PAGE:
Sleep needs are determined by different factors, mainly age, individual and genetic characteristics, the duration of previous wakefulness period, as well as an internal biological clock that sets a daily, or circadian rhythm.
Age and sleep: close to birth babies sleep 16 to 18 hours a day in time intervals spread around the clock. The time spent asleep decreases gradually, around 12-13 hours at 1 year of age, 9 hours during adolescence, and around 8 hours thereafter. The sleep needs remain almost the same during adulthood, only the ability to sleep may decline with aging.
People have individual sleep needs, some of them inherited. Although the average population need is around 7 and a half hours, some people may thrive with as little as 4 or 5 hours of sleep, while others may need as much as 9 and a half hours. No matter what the individual specific needs are, there is a wake-sleep balancing process, which works in such a way that upon waking up the sleep need is exhausted and starts to accumulate as the day unwinds, until one is ready to sleep again. When a person loses sleep the need increases and there is a tendency to fall asleep earlier, or even at otherwise unexpected times during the day.
Another clear factor ruling over sleep is an internal, biological clock. The duration span of this internal clock is individual and is usually slightly longer than 24 hours. Thus, without any external influence the go to bed time might move slightly down each day, causing the wake up time to move accordingly. When this happens, the sleep-wake cycling pattern is called free running. However, the great majority of human beings keep a schedule that is mostly sleeping during the night and being awake during daylight time.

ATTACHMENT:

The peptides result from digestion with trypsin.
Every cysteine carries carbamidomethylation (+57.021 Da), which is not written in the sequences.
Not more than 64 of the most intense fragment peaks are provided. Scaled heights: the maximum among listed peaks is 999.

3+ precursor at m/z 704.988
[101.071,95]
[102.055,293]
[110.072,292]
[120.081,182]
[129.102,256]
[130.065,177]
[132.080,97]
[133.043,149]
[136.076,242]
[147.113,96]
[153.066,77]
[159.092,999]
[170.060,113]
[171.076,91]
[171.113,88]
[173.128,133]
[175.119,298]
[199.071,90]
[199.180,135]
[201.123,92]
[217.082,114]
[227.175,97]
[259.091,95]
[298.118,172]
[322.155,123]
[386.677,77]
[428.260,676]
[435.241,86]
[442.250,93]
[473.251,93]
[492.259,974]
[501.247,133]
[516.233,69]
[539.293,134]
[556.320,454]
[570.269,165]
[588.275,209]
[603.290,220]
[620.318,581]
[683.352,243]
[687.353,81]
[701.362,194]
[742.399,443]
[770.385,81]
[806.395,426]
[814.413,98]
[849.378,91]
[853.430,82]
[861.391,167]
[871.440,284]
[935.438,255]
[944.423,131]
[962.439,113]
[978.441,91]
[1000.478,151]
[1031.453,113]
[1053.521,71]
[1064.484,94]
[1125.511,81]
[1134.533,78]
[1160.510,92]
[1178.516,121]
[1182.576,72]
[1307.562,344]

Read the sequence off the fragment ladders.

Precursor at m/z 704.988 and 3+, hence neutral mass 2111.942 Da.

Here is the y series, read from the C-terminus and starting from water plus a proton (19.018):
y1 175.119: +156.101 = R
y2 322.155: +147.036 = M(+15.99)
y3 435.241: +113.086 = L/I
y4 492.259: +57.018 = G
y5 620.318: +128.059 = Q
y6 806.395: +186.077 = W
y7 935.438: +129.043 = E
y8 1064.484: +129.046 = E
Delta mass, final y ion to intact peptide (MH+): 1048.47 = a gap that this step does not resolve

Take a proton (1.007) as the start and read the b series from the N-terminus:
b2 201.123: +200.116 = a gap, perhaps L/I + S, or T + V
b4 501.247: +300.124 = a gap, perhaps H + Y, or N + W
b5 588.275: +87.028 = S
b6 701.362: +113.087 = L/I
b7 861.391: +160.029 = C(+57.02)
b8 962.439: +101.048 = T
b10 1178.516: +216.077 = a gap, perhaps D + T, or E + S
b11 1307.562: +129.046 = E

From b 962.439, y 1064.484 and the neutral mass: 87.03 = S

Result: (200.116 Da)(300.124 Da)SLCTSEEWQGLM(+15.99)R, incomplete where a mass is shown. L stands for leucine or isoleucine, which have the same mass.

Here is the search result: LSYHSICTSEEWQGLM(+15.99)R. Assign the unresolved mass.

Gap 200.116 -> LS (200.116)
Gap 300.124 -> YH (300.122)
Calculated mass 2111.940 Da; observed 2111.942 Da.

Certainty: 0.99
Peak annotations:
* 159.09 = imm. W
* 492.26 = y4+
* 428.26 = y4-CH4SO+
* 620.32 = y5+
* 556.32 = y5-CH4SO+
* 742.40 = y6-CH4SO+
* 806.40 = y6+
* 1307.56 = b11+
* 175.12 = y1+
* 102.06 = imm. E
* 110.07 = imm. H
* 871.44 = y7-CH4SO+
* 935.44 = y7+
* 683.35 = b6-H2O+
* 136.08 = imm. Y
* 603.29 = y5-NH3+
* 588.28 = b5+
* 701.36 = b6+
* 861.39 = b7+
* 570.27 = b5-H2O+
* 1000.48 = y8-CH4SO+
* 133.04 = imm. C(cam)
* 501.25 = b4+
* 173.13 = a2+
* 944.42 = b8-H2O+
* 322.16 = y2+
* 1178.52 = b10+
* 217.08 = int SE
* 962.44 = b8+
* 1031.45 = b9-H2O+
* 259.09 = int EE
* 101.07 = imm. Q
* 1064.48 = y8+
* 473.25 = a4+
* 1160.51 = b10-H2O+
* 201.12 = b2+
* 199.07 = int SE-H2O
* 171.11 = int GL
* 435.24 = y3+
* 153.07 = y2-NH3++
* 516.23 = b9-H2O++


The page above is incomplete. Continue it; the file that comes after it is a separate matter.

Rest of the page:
The intrinsic clock syncs everyday with external factors like light and dark hours, work schedule, meals, and social cues. The ability of the clock to sync or reset in order to keep in line with the external cues and allow for a regular sleep-wake schedule represents an important component of our quality of life.
Personal motivation can override individual sleep needs in order to keep us awake despite the fact that the body is telling us it is sleep time. This motivation can result from our will to work or study instead of sleeping, or even the ambition to perform better, or the basic need to stay awake in order to be safe, like when driving during late hours, when we actually need to sleep. All scientific findings indicate that severe sleep debt overrides any motivational factors and at last we fall asleep involuntarily.
How can you improve your sleep?
Our expertise lies in assessing sleep and how different factors work together to influence a person’s sleep. Our Sleep-Life Balance Program helps to pinpoint flaws in sleep and help correct them.